For my regular readers, you know that my extended family and I have "adopted" a lot of my son's buddies.... a group I fondly refer to as "My Guys". They have been coming and going on rest and recuperation, rest and relaxation -- whatever they call it -- R&R. A chance to come back home for 20 days (ok, about 5 of that is spent traveling) and revel in the 3 Fs - family, friends, and food. OK, there's a 4th F, but I'm trying to keep this PG-13...
So while I was in California last week visiting a sister, one of the Guys was home on R&R in the same town, so my sister and I got together with V. and his Mom and Dad... It was great. If we hadn't had to leave after 3-1/2 hours to retrieve my dear BIL from the airport, we'd have stayed all night!
What was mildly distressing was to hear my Guy tell us all that it's a bit demoralizing trying to fight what he calls "a pc war". He said we are so busy at times trying not to anger or upset the Iraqis that we compromise the task. The example he gave was that when they have good, solid intel that a house has weapons or a "bad guy" we should be kicking in the door and grabbing what we came for (his words). Instead, it has gotten to the point that at times (not always) our soldiers are reduced to almost politely knocking on the door and announcing, "Hello... it's the US and Iraqi Army. May we come in?" while the scurrying inside reaches audible proportions through the door.
The other example he gave is that they seem to be re-arresting the same people for weapons violations over and over. They find a weapons stash in a backyard, arrest the guy, hold him a few days and let him go. A few weeks later, they repeat the drill. He says the only thing that will cure those types of weapons merchants is to take some truly drastic action (I won't say here what he suggested...) Under the current scenario, they are routinely taunted by Iraqis - nose to nose - and even by some children, "Oh you can't do anything to us! You Americans can't touch us." He says the soldiers are tough and kick ass when they have to and when they are given no choice... but he doesn't think it's often enough (remember these guys are in a heavy Sunni area). If you want a good read on what it's like to go from Shia to Sunni towns, check out Michael's current post at A Day In Iraq (www.adayiniraq.blogspot.com)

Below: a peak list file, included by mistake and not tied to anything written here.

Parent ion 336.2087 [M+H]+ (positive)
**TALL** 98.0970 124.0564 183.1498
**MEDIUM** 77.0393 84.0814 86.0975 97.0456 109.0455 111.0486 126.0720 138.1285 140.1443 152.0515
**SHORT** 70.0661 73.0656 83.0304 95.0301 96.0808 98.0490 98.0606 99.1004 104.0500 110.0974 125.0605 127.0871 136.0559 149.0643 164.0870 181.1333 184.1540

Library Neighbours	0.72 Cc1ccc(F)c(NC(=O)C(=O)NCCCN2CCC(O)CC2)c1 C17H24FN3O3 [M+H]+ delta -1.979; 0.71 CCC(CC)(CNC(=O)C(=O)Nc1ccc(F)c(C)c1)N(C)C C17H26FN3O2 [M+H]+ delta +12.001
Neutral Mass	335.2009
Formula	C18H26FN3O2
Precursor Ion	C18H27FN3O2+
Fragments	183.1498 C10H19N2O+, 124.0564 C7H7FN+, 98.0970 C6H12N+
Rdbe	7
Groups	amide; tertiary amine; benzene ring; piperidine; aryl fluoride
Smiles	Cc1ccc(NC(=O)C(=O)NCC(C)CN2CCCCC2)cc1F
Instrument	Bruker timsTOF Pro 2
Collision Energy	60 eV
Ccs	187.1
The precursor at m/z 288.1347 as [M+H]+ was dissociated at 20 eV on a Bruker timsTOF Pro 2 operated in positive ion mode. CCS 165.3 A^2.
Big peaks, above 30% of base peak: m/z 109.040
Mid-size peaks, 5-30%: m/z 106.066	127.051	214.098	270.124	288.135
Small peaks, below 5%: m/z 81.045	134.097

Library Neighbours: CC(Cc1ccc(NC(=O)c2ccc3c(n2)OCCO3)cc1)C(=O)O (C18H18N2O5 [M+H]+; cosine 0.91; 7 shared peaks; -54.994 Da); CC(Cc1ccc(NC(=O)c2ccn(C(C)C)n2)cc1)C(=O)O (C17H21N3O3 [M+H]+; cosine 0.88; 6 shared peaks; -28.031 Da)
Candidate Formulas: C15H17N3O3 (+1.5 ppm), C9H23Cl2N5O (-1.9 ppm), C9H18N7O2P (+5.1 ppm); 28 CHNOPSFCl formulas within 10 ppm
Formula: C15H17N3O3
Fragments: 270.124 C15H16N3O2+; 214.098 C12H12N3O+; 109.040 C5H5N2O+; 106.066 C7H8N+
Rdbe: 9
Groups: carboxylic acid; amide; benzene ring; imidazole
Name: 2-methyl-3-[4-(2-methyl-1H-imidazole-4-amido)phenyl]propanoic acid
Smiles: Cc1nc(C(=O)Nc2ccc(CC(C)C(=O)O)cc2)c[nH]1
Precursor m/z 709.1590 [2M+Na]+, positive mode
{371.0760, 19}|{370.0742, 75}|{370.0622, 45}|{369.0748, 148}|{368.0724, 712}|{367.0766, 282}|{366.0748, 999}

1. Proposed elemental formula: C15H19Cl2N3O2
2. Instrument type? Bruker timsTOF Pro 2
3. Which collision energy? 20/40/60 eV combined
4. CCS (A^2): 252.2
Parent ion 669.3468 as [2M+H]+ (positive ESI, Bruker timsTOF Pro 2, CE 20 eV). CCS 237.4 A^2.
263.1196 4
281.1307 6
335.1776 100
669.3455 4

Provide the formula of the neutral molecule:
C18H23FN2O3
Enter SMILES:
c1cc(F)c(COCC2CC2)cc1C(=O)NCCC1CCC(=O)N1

V. also tells the story of how they are trying to convince IA and IP that there really is a purpose to taking aim at a target and hitting what they're aiming at. He says for the most part Iraqis spray the general area with 30 rounds -- and whether they hit the bad guy (or bystanders) or not is all Allah's will. They are amazed when the Americans take aim and drop a terrorist at 200 yards... then they turn to the Iraqis and exclaim, "Allah's will." V. says he thinks a lot is that in the "old" Iraq, people were so afraid of the IP and Saddam's men, that they never had to shoot... or if they shot it was from point blank range at their victims. To be fair, he says that some IA and IP are getting the message and that most of the IP and IA are dedicated to a new Iraq. They just aren't very good shots. He did assure us that it is way better than when we first started training them and they improve every day -- in number and accuracy...